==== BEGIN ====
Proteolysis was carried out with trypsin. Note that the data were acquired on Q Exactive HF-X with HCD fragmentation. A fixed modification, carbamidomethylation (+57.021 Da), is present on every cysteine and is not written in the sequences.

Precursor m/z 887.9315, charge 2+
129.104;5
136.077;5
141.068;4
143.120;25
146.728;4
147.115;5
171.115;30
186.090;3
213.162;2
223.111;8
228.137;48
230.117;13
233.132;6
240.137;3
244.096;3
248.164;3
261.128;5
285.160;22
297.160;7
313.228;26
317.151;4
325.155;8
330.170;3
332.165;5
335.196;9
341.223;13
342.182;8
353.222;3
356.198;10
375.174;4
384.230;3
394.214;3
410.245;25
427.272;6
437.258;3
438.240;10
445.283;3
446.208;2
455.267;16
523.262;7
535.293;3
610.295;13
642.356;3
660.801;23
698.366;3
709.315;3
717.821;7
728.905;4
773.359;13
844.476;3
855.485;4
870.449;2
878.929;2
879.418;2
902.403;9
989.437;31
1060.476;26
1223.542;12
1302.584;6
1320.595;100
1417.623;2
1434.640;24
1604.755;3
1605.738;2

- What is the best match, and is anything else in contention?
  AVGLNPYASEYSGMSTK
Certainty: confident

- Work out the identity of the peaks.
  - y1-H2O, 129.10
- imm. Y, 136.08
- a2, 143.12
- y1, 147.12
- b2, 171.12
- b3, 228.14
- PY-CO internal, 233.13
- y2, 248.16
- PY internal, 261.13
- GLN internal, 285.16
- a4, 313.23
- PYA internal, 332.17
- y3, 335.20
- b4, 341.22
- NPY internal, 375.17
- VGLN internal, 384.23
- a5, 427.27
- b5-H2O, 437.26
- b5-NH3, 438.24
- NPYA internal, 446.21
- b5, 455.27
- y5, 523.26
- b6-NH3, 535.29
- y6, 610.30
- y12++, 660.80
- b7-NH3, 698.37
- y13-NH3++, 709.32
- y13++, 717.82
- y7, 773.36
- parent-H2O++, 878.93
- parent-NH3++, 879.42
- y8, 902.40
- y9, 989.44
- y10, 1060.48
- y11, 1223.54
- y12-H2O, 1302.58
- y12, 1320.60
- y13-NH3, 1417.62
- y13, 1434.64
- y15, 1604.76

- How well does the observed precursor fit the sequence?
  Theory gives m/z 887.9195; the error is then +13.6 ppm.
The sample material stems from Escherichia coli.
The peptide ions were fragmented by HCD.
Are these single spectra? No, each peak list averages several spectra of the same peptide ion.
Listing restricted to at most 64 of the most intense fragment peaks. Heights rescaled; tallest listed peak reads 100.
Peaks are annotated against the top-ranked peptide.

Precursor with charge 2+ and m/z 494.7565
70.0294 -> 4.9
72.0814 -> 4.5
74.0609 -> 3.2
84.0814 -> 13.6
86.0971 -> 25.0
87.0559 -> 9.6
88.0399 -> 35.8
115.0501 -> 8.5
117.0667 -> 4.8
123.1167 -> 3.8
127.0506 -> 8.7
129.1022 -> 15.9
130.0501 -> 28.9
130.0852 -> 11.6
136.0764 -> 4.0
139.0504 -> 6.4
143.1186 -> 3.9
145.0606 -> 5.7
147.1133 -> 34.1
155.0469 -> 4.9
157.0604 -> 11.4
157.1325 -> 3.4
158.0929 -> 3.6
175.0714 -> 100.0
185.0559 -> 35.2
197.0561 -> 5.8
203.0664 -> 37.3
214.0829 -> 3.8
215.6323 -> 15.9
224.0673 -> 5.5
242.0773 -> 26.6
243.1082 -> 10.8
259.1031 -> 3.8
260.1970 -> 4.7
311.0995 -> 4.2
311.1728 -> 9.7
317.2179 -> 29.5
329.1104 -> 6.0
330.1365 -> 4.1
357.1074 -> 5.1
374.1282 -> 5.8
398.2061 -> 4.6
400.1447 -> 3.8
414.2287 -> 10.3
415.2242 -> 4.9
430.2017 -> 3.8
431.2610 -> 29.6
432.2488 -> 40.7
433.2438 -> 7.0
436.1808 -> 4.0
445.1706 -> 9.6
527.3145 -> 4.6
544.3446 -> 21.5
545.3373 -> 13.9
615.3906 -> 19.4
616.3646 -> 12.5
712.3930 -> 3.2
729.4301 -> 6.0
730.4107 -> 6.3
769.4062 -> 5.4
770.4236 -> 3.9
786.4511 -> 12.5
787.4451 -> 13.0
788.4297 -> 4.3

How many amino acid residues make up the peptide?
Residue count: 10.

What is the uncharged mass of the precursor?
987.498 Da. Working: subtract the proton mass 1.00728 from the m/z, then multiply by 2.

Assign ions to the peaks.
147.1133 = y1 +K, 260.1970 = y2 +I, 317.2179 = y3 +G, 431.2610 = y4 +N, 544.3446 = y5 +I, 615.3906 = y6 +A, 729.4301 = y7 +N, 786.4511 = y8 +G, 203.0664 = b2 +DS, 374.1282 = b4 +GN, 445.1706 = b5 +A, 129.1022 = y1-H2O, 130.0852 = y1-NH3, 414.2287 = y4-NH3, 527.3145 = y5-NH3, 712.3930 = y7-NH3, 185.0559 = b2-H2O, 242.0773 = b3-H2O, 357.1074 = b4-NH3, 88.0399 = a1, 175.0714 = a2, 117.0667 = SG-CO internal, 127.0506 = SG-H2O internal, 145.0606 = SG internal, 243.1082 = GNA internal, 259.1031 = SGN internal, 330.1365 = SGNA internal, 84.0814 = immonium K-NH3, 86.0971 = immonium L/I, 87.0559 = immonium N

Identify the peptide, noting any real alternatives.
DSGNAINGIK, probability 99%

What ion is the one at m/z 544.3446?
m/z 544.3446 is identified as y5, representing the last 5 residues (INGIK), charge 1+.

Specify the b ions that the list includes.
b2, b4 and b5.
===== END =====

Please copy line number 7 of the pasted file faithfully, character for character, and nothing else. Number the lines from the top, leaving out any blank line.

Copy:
146.728;4